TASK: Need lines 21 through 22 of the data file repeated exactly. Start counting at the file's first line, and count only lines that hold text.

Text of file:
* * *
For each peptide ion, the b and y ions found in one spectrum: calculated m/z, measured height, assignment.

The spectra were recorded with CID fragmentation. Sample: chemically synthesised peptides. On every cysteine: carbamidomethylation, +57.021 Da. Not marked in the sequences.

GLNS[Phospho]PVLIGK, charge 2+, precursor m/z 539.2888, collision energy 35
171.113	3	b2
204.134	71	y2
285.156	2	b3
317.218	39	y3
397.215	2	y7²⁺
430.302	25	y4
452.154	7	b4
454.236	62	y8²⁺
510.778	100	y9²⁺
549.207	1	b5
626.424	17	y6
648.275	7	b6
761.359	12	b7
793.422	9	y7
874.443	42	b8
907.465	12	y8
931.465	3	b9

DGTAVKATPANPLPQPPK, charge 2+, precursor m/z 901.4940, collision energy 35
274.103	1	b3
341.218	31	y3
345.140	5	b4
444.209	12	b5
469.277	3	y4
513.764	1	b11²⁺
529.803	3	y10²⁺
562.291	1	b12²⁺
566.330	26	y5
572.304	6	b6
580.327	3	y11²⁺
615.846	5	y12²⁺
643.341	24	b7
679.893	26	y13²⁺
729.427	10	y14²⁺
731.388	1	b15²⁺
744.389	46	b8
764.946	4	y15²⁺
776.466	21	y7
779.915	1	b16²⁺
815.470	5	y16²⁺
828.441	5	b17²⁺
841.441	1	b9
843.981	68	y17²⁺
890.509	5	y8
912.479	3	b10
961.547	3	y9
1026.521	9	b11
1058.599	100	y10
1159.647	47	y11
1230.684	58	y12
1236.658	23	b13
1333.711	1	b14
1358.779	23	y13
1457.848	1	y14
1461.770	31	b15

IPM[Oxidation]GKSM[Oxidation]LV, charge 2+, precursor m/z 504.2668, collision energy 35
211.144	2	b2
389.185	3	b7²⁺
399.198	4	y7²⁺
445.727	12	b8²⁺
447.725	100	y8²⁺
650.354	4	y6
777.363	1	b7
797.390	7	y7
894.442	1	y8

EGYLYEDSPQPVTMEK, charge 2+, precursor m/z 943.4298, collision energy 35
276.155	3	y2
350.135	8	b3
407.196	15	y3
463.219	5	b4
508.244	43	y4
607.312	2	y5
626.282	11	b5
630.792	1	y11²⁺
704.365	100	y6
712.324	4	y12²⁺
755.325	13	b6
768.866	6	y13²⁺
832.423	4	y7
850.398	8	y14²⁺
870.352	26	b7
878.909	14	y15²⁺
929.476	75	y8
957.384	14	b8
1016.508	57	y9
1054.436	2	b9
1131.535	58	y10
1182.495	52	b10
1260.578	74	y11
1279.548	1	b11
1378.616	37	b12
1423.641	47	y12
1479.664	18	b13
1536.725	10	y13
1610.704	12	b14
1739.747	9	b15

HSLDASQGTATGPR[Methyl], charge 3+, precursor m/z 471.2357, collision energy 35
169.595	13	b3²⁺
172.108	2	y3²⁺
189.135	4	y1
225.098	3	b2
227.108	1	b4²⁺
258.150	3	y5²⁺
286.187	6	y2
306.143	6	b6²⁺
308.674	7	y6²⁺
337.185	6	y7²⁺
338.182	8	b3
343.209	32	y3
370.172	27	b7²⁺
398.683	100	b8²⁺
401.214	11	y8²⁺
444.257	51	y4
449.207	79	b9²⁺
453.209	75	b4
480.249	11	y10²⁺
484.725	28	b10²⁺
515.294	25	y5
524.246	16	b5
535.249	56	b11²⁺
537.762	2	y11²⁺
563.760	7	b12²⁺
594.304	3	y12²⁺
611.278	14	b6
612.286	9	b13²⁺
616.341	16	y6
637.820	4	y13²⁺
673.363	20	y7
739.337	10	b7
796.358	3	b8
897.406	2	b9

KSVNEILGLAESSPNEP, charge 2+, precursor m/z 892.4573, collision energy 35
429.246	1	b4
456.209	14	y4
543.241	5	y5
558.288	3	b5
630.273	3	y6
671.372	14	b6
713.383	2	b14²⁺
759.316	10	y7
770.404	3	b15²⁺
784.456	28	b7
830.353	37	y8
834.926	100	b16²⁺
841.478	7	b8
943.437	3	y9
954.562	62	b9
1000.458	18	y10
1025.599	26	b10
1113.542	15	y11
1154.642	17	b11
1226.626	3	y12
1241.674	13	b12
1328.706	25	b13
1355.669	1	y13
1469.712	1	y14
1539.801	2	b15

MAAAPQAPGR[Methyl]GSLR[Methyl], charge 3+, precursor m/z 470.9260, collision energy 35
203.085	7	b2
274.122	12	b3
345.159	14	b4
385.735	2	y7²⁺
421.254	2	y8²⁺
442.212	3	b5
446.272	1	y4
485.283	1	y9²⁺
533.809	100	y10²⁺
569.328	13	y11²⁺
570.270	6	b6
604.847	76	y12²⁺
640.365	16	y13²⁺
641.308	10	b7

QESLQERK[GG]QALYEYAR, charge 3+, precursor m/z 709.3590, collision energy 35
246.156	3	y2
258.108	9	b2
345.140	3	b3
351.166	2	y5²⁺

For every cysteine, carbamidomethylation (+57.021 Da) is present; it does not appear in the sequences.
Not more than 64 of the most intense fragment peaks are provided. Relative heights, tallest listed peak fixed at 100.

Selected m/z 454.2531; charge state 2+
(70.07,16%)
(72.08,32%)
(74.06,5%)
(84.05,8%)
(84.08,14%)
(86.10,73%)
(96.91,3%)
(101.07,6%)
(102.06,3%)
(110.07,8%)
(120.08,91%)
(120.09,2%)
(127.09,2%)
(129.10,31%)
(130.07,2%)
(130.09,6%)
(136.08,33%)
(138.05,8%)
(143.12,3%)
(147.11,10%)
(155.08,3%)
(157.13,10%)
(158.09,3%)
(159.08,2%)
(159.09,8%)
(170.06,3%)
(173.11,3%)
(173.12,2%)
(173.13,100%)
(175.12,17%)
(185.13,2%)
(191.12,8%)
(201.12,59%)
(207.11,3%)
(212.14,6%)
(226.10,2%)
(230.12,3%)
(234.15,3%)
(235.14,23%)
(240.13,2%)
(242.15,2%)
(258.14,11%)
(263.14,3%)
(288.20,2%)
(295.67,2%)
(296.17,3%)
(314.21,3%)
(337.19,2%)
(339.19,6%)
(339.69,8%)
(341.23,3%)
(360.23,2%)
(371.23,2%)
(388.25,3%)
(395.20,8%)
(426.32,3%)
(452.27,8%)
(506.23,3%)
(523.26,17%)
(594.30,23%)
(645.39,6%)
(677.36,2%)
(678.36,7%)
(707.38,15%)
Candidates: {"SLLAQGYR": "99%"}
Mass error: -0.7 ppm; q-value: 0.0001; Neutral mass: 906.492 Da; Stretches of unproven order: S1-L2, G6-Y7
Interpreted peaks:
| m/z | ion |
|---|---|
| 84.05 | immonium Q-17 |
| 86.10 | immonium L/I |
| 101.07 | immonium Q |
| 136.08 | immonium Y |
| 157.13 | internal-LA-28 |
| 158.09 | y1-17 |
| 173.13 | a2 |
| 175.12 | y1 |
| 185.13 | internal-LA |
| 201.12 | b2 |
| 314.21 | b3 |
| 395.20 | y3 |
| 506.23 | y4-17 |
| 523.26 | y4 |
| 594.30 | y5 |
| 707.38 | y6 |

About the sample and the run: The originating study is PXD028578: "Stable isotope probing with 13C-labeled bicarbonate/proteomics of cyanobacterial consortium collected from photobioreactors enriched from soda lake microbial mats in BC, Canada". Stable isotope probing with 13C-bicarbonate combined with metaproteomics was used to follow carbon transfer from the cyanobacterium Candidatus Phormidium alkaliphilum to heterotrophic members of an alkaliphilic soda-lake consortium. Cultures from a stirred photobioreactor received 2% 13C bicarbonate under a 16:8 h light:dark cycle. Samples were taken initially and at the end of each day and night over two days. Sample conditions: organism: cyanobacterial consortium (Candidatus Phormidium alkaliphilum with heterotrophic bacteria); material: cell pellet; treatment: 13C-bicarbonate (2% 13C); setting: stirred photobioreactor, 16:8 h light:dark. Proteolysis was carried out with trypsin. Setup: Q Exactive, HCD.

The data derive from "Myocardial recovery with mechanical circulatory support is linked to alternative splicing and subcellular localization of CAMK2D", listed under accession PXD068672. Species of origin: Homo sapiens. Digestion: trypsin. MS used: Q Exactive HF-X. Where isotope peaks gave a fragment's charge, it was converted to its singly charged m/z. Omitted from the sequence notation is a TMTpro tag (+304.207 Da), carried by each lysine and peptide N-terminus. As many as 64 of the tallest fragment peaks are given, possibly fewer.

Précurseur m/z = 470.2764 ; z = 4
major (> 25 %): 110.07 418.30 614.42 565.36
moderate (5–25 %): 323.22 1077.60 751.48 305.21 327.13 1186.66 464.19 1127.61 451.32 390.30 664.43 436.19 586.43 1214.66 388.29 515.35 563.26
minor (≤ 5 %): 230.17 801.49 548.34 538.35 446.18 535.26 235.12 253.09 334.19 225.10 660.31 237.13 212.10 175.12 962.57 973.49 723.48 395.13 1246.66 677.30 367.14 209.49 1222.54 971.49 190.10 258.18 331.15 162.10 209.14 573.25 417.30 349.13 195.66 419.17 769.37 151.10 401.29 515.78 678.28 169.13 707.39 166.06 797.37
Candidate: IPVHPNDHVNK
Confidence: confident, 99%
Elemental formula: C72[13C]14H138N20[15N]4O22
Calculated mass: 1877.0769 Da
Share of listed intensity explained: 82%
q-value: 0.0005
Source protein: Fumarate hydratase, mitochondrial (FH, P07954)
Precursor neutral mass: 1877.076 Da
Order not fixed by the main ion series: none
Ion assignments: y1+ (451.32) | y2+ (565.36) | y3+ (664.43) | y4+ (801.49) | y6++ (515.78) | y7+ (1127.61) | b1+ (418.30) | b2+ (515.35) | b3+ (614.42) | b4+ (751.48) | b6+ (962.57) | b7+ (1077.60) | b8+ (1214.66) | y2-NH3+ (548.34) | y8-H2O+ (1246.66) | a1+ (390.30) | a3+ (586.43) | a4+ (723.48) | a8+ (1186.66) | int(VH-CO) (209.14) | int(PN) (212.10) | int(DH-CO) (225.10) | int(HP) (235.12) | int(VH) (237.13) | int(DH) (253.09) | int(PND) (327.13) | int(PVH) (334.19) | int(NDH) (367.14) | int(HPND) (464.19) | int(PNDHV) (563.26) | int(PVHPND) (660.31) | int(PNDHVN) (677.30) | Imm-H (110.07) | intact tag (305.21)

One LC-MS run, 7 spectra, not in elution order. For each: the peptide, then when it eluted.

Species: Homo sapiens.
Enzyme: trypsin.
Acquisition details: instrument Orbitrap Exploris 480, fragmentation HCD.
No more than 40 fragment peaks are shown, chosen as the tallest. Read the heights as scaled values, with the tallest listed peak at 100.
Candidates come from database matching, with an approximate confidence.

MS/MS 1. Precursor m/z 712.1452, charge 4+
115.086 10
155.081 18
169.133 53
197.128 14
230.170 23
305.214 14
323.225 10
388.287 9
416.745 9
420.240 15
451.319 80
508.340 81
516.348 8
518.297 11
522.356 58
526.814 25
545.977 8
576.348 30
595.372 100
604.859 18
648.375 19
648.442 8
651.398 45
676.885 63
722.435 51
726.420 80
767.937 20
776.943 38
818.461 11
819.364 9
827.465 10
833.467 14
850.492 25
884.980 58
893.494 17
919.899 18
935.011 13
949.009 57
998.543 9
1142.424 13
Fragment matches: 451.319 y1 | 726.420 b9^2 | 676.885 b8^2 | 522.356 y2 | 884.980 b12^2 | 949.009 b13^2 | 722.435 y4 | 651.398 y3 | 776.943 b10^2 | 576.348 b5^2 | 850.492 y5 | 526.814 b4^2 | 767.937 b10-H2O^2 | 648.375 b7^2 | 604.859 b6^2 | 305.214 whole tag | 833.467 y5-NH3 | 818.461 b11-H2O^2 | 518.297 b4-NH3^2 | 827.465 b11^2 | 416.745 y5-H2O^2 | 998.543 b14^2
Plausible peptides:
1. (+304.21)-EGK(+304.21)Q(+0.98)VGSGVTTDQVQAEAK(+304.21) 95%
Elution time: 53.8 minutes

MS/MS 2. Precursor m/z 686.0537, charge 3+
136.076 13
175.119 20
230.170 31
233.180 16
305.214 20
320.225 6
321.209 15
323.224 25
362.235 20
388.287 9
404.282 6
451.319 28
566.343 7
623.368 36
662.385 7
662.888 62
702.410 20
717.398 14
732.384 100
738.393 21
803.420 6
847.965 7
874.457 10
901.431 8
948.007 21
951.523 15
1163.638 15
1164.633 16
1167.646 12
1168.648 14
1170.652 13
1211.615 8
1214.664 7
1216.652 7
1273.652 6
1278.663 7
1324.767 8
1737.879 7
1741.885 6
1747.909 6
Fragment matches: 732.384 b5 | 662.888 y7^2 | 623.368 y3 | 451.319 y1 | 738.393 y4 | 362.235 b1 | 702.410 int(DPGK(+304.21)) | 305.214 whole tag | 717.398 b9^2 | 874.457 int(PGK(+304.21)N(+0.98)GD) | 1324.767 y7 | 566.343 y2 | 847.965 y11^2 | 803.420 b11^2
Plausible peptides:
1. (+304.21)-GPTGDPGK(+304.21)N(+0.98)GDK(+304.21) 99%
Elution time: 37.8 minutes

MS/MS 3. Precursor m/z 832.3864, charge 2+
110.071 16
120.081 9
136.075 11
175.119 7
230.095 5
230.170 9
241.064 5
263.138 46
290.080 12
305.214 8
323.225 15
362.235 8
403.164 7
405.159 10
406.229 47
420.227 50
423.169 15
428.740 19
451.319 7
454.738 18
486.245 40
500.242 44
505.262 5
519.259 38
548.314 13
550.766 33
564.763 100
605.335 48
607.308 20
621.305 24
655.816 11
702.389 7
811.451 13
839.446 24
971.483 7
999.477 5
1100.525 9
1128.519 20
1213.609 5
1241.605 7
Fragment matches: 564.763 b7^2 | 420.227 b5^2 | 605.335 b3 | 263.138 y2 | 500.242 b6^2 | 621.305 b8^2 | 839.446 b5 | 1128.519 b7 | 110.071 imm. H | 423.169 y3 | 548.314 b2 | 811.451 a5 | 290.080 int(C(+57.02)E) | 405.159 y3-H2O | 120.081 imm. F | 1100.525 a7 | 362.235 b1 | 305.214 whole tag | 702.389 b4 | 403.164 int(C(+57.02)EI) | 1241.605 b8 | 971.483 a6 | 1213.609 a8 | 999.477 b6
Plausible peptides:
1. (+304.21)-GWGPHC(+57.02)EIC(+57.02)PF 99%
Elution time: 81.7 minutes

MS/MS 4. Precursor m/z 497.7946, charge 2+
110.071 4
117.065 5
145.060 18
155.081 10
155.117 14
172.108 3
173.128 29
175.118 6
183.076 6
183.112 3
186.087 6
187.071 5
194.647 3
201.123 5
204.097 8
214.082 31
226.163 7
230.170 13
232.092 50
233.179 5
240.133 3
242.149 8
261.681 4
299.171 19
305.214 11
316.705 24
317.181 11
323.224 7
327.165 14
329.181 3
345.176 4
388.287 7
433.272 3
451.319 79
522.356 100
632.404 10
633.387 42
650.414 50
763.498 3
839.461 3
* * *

DGTAVKATPANPLPQPPK, charge 2+, precursor m/z 901.4940, collision energy 35
274.103	1	b3